Following the A830 you will start to skirt the northern banks of Loch Eil but as soon as you start to follow the loch westwards you will arrive at Corpach where visitors flock to see Neptune's Staircase. Turn right on the B8004 and almost immediately you will see the car park. This is where the Caledonian Canal descends into the loch with an impressive series of staircase locks bring the canal down 64ft (20m) to sea level. It is the longest set of staircase locks in Britain, built from 1803 to 1822, as part of a waterway constructed by Thomas Telford to link the east and west coasts of Scotland during the Napoleonic Wars. The canal is still in use today but not really for military purposes more as a leisurely route for vacationers who will be taking their boats up and down Neptune's Staircase as part of their journey along the Great Glen.

The Great Glen is a huge rift valley, 62 miles (100km) long that runs north east from Corpach towards Inverness. But the route to Skye will take you in the opposite direction, back on the A830 towards Glenfinnan.

Harry Potter fans will recognise Glenfinnan Viaduct immediately from the flying car scenes in the Chamber of Secrets. The concrete structure of 21 arches was completed in 1901 and still carries trains today. There is now a car park and visitor centre but not just for Harry Potter fans. There are fine views of Loch Shiel to be admired and a chance to visit the Glenfinnan Monument, the 60ft (18m) high column erected in 1815 to commemorate the beginning of the Jacobite Rebellion of 1745. Bonnie Prince Charlie raised his standard here when he arrived from France to reclaim the British throne for his exiled father, James.

Moving onwards and continuing west on the A830 you will pass the beautiful and tranquil Loch Eilt on your left hand side. Enjoy breathtaking scenery as you follow the loch and almost at its end pull over and walk down to one of the loch's numerous islands, this one known as Eilean Na Moine. Parking here is almost non-existent and you'll have to find a bit of space by the roadside to make the short walk to the loch itself. The lightly wooded islands and clear calm waters of the loch provide a great photo opportunity and, for Harry Potter fans, Eilean Na Moine is where Dumbledore lies buried!! Or at least, where the scenes were filmed.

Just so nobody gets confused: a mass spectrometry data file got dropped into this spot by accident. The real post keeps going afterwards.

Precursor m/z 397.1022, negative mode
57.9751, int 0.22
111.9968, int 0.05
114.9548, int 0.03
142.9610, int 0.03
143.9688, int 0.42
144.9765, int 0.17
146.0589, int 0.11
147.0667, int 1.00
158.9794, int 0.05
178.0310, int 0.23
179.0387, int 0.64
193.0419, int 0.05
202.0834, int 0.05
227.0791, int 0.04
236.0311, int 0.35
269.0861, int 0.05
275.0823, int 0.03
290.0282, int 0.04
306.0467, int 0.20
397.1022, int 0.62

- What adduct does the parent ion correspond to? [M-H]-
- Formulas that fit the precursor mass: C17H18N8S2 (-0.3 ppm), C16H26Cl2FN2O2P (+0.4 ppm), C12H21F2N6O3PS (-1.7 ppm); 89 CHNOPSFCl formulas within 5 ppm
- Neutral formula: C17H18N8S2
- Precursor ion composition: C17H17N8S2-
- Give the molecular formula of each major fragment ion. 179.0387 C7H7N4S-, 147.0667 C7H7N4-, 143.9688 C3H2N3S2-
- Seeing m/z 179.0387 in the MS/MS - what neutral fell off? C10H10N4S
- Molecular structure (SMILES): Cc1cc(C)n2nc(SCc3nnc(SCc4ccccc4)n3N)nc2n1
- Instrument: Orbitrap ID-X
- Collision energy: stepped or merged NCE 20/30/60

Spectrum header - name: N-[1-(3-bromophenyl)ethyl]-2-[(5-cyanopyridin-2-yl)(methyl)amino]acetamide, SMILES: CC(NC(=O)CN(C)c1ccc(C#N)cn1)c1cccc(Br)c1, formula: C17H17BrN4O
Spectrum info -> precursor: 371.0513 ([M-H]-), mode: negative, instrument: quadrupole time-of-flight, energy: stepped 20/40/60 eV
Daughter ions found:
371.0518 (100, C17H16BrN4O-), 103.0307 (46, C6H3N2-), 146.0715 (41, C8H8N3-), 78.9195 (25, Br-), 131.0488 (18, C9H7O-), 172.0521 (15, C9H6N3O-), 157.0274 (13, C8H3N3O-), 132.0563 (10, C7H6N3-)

Not long after leaving Loch Eilt the beautiful mountain road will drop back down to sea level to the fishing port of Mallaig with its white painted houses clustered around the old stone harbour. The town was largely created from the 1840s after the Highland Clearances had forced many people away to the new world. Other folk turned to fishing rather than living off the land and Mallaig's somewhat limited prosperity came from what could be gleaned from the sea. It is know for its smoked kippers which can be bought from outlets on the harbourside. It is also here where you catch the ferry to Armadale on the Isle of Skye. 

This short ferry journey to the Isle of Skye is breathtaking. A stunning vista of mountains and islands, speckled with fishing villages and surrounded by dark shimmering waters. The excitement increases the closer you get to the shoreline. Once you dock at Armadale join the A851 and drive north east around Armadale Bay and then make a left turn up to the ruins of Armadale Castle. Once a seat of the mighty MacDonald Clan, this present baronial house was constructed around 1790 but since a fire gutted the buildings in 1855 it stands now as a romantic ruin surrounded by beautifully kept gardens. A  very pleasant side stop before begining the drive around this island, the second largest in Scotland.